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Proceedings Paper

Active compensation of flexure on the High-Resolution Optical Spectrograph for Gemini
Author(s): Paolo D'Arrigo; Francisco Diego; David D. Walker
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Paper Abstract

Gravity-induced flexure has been a long-standing challenge in Cassegrain spectrographs at 4-meter class telescopes; it is the more so at the scale of 8-meter telescopes. This is of particular concern for the Gemini high resolution optical spectrograph, which will be Cassegrain-mounted for its routine mode of operation. In this paper we address the general flexure problem, and how to solve it with the use of active optics. We also present the results of an experimental active flexure compensation system for the ISIS (intermediate- dispersion spectroscopic and imaging system) spectrograph on the 4.2 m William Herschel Telescope (WHT). This instrument, called ISAAC (ISIS spectrograph automatic active collimator), is based on the concept of active correction, where spectrum drifts, due to the spectrograph flexing under the effect of gravity, are compensated by the movement of an active optical element (in this case a fine steering tip-tilt collimator mirror). The experiment showed that active compensation can reduce flexure down to less than 3 micrometer over four hours of telescope motions, dramatically improving the spectrograph performance. The results of the experiment are used to discuss a flexure compensation system for the high resolution optical spectrograph (HROS) for the 8 m Gemini telescope.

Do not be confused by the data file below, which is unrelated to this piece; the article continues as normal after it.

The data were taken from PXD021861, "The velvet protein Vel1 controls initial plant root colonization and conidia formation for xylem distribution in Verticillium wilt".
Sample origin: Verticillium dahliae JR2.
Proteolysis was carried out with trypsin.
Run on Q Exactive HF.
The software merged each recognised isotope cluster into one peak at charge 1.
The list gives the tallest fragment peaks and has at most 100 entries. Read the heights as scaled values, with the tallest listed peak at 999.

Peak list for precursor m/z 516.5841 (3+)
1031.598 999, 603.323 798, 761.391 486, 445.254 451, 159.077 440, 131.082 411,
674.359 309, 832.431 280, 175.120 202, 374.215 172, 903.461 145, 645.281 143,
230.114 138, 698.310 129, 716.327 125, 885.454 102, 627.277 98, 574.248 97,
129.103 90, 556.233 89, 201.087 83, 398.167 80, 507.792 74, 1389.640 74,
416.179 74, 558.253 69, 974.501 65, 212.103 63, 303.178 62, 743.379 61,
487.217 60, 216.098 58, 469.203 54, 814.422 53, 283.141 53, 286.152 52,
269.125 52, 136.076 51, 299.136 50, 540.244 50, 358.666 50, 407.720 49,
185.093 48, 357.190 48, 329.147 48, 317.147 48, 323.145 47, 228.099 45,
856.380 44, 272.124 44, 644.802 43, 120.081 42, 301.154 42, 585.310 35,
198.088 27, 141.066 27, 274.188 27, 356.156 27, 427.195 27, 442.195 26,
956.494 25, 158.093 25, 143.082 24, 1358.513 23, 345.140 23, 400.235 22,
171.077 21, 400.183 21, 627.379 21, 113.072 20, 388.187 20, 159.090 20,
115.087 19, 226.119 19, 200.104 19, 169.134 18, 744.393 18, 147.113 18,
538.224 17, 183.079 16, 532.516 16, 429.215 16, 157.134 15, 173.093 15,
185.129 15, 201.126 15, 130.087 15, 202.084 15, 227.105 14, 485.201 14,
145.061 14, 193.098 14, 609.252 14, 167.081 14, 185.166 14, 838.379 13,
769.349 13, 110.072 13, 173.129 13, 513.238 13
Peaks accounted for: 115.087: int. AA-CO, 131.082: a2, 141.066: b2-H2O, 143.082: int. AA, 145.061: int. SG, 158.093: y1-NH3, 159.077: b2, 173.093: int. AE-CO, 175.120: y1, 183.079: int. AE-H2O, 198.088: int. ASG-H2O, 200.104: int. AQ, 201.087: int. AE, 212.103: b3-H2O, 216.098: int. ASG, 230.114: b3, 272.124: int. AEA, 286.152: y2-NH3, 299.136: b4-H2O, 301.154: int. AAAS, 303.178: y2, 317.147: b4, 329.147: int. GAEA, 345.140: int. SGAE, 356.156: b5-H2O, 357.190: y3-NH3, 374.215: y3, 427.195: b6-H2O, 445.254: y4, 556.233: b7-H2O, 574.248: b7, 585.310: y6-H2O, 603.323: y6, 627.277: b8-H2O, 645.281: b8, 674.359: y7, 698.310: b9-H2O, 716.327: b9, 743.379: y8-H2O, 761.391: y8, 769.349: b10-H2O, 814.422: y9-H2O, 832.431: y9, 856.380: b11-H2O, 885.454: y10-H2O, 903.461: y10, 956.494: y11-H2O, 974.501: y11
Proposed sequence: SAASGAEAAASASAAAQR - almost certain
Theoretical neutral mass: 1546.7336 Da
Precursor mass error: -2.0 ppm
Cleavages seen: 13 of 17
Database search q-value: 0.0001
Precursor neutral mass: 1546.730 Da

Paper Details

Date Published: 21 March 1997
PDF: 12 pages
Proc. SPIE 2871, Optical Telescopes of Today and Tomorrow, (21 March 1997); doi: 10.1117/12.269021
Show Author Affiliations
Paolo D'Arrigo, Univ. College London (United Kingdom)
Francisco Diego, Univ. College London (United Kingdom)
David D. Walker, Univ. College London (United Kingdom)

Published in SPIE Proceedings Vol. 2871:
Optical Telescopes of Today and Tomorrow
Arne L. Ardeberg, Editor(s)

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